Adrian Kingwell tells us what makes a great Web Analytics Manager
Web analysts are among the most sought-after people in digital. But what makes a great web analytics manager? Adrian Kingwell, MD of analytics agency, Mezzo Labs, shares his insight.
2014 has been touted as the year of web analytics. Companies, at last, are hiring. They need experts. They need web analytics rock stars. So with salaries sky-rocketing, CVs are starting to look like bingo scratch cards with the names of every analytics tool under the sun splashed across them, in the hope of attracting some attention.
And it's all because there is a shortage of good, honest, experienced web analytics managers.
So, how do you tell a good web analytics manager from a web analyst? Or from someone who is playing buzz word bingo? What qualities separate the great from the rest?
I have interviewed at least two web analytics managers per week for the past year and have spotted four key attributes that the best have.
1 Depth of knowledge
Much has been said about T-shaped people - individuals who have depth of knowledge in one specialist area (the vertical stroke of the T), and breadth of experience across different business disciplines (the horizontal stroke).
Depth of knowledge is the first essential characteristic of the web analytics manager. 90% of the CVs that come across my desk mention web analytics tools, but that often means logging in and pulling a few reports. Shallow knowledge.
By depth of knowledge, I mean a comprehensive understanding of the tool. Google Analytics is ok, but you really need Adobe SiteCatalyst, Webtrends or one of the other heavyweights to call yourself an expert. Can you correctly tag a page? Can you create a custom report in Webtrends or SiteCat? Do you know what your web analytics tool can do... and more importantly, what it can't do?
2 Breadth of understanding
This is where the horizontal T stroke comes in. Can you translate business requirements into the correct technical solution? Specifically, I look for an ability to question. To get underneath needs and requests. To properly understand what the marketer is trying to do, and then to propose the right solution for that need.
Good web analytics managers have often had a previous job in the content team or in the acquisitions team. It is not essential, but it really helps them understand those needs. To have experienced the daily pain of your customer.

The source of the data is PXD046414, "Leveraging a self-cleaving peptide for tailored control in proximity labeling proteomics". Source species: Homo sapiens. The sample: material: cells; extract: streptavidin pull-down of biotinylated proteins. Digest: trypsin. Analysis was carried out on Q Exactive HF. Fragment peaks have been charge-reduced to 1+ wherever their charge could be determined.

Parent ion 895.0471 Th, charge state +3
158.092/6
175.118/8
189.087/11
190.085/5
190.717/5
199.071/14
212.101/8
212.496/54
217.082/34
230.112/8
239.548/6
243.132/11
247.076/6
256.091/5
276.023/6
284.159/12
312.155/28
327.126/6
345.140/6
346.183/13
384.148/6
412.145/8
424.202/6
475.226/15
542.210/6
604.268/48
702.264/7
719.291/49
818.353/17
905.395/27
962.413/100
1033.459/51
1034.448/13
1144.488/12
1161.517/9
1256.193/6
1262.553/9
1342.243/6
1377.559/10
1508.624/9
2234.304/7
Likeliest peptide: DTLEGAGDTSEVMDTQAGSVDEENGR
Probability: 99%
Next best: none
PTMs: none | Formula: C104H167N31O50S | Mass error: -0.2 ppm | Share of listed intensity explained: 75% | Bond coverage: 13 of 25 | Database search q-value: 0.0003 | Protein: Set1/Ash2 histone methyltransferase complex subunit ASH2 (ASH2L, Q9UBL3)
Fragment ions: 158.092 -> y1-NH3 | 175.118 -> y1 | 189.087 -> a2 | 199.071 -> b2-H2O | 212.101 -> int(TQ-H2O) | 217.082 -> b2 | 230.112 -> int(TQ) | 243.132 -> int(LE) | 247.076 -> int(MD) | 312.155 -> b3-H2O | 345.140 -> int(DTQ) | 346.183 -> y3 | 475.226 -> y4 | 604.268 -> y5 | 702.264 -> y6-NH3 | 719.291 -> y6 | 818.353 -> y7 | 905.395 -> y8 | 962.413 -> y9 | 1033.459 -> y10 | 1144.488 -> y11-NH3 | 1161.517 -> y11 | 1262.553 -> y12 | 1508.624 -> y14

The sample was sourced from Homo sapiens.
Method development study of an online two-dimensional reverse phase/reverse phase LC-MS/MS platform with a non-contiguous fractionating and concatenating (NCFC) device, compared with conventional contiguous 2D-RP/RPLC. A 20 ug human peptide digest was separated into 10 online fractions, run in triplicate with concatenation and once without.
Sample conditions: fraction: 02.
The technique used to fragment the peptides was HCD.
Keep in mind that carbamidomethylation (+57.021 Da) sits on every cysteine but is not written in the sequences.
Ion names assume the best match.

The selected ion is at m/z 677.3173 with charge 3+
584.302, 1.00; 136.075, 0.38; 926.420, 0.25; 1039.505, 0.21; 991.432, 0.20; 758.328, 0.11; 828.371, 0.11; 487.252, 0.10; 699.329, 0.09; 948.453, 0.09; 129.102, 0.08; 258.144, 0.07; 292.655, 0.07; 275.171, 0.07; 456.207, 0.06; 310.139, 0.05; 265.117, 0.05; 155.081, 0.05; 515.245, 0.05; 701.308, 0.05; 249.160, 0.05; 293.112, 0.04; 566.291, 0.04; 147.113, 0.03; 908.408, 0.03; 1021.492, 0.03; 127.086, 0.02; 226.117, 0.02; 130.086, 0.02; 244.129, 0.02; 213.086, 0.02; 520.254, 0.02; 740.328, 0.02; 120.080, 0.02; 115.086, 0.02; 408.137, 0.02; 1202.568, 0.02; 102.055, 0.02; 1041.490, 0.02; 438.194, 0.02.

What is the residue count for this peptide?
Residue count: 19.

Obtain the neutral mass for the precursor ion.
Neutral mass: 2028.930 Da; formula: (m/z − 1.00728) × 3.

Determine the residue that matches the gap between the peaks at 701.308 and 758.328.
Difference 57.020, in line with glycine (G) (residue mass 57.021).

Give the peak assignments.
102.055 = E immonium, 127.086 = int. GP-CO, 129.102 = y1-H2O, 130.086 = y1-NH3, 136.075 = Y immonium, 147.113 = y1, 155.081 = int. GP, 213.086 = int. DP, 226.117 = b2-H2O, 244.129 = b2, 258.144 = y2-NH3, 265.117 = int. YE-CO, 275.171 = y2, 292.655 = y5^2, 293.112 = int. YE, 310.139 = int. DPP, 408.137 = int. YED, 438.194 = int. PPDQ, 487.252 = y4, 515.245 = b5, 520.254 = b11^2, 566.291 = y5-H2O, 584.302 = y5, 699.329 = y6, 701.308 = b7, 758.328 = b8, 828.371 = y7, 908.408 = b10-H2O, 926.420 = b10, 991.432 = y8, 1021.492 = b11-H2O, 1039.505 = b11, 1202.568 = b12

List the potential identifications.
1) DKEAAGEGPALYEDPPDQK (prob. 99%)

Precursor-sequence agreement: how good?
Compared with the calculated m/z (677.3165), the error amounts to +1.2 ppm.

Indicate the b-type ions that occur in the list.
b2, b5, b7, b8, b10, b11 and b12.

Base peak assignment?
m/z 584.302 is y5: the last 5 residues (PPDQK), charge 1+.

So I look for experience and the ability to question, and to get your head around business challenges.
The ability to focus is one of the most important indicators of future success. People who can focus are most likely to produce extraordinary results. People who don't focus are more likely to make mistakes and let their team down.
Focus ensures that the details get nailed in analytics projects. This is one of the few professions where it pays to sweat the small stuff. "Good enough" is not something you want to hear from a web analytics manager.
Some insider knowledge: If you have a list of 20 tools on your CV, you can't possibly be an expert in all of them. You're telling hirers that you can't focus. They don't want to know what you have dabbled in - they want to know what you are great at. Winners hire experts, not generalists.
As I run a small analytics agency, it is essential that my candidates only want to work agency-side, and to work for a small one. Client-side or agency-side? Make your mind up before the interview - don't say "I'm curious so am exploring the options". And then I want to know why you have chosen that career path. Don't fake your answer. Motivation comes from the heart, not from the head.
Then I need to see passion. Is this a job you do because it pays quite well, or do you do it because you love it? What excites you about it? What do you think is the next big thing in analytics? For great web analytics managers, this is not their job. It is their career.
Lastly, a word of warning. A lot of candidates ask what training do I get? This is a red flag to most hirers. It may signal an employee who only wants to get trained and then leave.
At Mezzo Labs
, by the way, we give the best possible training that anyone could want: a constant supply of interesting challenging client projects, each one an opportunity to learn, practice and hone your analytics skills in the real world. You will be taught how to do each task by web analytics rock stars and they will coach you how to be great. You will learn by asking questions and doing. We may also put you on training courses, but usually so you can be certified.
So in summary, Depth, Breadth, Focus and Motivation are all key performance indicators. But at the end of the day there is one person who can make a great web analytics manager. And that's you.